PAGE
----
Even though you’ve always had the desire to check out the isolated grave of Snaky, the Wild West’s Most Notorious Rattlesnake Connoisseur, you’ll probably find that the only route there is a narrow gravel dead-end road. If this is the case, park the motorhome in a secure, patrolled spot; lock it; and take the towed vehicle to the site and enjoy to your heart’s content.
Although this might not always be possible, travel with friends in a caravan. There is safety in numbers. Unfortunately, I am usually going in a different direction than the friends I’ve met in RV parks, so joining them isn’t feasible. But sometimes I’ll come across other motorhomes heading in the same direction I’m traveling and will just tag along. Luckily, I haven’t joined up with Bonnie and Clyde. Somehow those amiable, gray-haired couples seem harmless. But just in case they start acting kind of funny, you can just drop back and give them some room. If your company stops in a rest area, it’s nice to pull in also and say hello. You might want to ask them if they mind whether you stick with them for a few miles. Assure them that you’re not out to hijack their motorhome, and, in general, just be the usual friendly motorhomer like those you meet all over the country.
Even though I love spur-of-the-moment adventures, I do try to plan a route and tell friends and family where I’m going; which route I’ll take to get there; when I should arrive; and where I plan to stay along the way and when I get to my destination. Regular communication with friends or family will save headaches and heartaches.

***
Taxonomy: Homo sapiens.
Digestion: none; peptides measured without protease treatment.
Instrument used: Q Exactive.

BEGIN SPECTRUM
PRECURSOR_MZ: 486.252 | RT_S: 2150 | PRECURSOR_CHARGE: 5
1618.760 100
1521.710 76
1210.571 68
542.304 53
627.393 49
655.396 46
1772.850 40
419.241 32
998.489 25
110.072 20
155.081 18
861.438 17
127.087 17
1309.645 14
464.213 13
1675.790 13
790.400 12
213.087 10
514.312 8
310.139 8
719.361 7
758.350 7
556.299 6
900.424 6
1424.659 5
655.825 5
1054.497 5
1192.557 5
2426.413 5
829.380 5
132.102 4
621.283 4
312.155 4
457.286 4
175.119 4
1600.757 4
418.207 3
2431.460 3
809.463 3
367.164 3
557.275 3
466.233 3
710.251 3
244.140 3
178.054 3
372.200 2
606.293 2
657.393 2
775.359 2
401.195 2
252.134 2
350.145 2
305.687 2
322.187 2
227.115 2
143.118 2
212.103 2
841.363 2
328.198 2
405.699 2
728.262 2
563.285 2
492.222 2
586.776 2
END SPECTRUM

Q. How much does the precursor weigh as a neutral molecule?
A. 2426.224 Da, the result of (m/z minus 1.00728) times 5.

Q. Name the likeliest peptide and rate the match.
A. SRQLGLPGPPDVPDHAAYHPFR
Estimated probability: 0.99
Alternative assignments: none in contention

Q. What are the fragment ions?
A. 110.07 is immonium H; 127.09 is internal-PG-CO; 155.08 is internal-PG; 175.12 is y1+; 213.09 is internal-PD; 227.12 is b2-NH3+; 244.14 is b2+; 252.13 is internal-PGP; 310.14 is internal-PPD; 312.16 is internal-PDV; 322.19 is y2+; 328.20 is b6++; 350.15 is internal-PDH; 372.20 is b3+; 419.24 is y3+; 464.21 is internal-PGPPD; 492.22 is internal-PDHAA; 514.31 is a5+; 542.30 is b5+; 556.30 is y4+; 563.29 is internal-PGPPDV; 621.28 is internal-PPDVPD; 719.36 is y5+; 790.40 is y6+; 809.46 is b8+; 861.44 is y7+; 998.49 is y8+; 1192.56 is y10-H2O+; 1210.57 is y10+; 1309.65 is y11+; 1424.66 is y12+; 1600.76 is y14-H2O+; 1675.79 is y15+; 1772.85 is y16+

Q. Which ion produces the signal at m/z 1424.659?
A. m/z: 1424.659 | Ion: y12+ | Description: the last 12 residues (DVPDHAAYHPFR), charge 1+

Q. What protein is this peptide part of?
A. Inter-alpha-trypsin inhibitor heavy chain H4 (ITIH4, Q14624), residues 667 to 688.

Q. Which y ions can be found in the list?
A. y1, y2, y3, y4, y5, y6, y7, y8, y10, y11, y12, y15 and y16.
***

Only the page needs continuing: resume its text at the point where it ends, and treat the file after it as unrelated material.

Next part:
I carry a list of contacts in my purse for emergency notification by authorities should I be involved in an accident. I also update and send that same list to family and friends on a regular basis. There may be a better place to keep something like that, but my purse seems to be the most logical place for me.
For issues of safety, not only for you but for your motorhome, here’s another set of rules.
First, and foremost, join an RV-friendly emergency road service. Having a toll-free number “” or any number, for that matter “” to call if you find yourself sitting at the side of the road with a flat tire or a dead engine can alleviate a lot of worries. There are Good Samaritans out there who may stop to offer assistance. In those cases, I can only say, use your good judgment. I will be eternally grateful to the young man who flagged me down to tell me that I had a flat tire on my towed vehicle and then offered to change the tire. In the initial conversation through the driver’s-side window, he told me his in-laws traveled in a motorhome and he knew how difficult it was to always know what’s going on behind you. He also was very polite and offered his cell phone for me to use if I wanted to call for assistance. Sometimes, you just know.
Keep your motorhome serviced. Read your maintenance manuals and follow the service schedules. If you’re not mechanically inclined “” I am not “” find a good, well-recommended service shop where belts, buckles, hoses, clamps, and so forth can be checked before you head out on the road. Examine your tire pressures regularly and learn what the correct pressure should be. Check the oil and other fluid levels before heading out. If you don’t know where to check the fluids and the location of the refills, ask your mechanic to teach you. And don’t forget to check the water in the batteries if you have those types.